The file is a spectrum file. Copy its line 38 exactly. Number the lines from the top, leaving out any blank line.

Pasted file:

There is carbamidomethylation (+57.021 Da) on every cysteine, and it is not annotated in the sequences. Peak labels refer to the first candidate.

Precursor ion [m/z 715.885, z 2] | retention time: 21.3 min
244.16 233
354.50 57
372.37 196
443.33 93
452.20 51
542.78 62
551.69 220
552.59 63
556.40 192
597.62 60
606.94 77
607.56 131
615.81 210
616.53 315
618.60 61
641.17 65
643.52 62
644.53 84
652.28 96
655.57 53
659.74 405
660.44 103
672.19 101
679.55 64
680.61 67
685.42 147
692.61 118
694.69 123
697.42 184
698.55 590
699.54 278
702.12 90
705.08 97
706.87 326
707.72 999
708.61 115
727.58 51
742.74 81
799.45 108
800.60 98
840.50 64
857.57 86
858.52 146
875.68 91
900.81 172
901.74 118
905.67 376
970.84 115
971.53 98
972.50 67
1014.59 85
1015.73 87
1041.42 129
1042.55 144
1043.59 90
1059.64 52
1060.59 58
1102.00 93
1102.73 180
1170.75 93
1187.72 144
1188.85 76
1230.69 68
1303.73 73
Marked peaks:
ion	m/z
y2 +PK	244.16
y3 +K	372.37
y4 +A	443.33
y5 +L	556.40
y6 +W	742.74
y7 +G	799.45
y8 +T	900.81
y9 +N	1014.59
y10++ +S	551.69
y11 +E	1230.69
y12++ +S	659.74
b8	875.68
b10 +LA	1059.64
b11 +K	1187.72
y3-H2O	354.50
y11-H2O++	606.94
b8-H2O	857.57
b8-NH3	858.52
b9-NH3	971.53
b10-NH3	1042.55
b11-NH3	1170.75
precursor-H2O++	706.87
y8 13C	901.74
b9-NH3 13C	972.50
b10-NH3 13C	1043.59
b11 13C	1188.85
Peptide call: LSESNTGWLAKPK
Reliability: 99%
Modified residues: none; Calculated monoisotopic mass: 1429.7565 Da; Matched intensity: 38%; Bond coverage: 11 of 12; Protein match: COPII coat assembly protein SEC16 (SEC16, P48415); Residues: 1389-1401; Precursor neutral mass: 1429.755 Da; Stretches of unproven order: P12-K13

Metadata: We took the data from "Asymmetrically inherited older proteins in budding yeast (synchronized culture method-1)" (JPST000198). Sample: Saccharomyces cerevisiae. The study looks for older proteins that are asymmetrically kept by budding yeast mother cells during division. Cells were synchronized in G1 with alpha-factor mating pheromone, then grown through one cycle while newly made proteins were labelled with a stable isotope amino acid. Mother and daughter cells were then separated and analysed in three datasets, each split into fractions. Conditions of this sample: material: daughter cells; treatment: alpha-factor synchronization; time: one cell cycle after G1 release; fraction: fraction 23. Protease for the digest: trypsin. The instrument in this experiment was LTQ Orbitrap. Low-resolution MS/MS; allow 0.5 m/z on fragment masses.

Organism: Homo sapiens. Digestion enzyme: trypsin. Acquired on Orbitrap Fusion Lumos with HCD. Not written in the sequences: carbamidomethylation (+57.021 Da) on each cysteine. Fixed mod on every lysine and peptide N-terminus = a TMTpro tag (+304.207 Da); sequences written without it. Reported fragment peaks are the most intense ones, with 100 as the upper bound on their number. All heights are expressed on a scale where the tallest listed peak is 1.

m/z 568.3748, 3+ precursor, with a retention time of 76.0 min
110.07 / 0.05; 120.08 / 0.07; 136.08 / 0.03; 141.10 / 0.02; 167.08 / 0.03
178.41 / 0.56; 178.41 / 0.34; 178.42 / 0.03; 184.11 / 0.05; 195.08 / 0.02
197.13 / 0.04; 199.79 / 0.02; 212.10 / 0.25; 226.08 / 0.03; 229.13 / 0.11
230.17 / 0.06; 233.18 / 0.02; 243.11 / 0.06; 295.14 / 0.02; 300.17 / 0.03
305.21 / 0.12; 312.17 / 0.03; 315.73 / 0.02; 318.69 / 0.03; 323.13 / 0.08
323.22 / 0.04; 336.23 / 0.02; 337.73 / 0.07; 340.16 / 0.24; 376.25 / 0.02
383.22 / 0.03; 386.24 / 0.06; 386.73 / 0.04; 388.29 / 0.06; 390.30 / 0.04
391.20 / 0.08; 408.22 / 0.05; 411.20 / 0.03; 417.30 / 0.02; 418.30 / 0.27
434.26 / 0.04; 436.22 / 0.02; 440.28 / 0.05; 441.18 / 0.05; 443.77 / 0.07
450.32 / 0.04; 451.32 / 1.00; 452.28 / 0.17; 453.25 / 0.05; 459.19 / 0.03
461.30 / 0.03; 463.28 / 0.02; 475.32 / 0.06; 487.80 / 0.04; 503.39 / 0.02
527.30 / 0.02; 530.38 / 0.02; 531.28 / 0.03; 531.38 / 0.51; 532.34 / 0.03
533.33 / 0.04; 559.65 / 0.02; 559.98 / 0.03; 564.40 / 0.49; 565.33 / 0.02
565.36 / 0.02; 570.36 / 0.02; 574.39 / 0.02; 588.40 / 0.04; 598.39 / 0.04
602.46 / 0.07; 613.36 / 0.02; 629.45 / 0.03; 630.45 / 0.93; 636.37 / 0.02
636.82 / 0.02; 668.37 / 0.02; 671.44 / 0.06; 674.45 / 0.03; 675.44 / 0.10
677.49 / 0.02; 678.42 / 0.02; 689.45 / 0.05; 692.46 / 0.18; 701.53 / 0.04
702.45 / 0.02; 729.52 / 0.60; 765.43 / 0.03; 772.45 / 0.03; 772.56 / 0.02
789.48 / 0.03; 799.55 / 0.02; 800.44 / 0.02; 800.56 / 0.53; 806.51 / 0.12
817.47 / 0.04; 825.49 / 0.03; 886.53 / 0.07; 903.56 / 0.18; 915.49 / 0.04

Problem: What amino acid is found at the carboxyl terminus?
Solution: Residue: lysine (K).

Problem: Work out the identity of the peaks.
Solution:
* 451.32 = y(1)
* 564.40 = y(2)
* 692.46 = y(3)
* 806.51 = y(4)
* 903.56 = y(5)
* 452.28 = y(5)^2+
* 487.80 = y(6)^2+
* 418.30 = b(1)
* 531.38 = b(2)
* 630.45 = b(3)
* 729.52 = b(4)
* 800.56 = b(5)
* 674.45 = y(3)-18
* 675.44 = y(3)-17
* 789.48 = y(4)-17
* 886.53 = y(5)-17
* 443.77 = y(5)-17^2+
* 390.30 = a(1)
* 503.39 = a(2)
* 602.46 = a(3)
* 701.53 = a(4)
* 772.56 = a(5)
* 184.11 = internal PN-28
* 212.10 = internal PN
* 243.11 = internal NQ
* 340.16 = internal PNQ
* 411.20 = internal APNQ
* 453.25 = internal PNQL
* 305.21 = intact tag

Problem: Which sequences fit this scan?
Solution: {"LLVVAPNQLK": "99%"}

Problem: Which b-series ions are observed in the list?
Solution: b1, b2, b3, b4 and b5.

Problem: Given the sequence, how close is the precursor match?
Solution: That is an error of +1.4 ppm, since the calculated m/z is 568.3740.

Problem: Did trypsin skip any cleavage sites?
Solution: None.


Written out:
708.61 115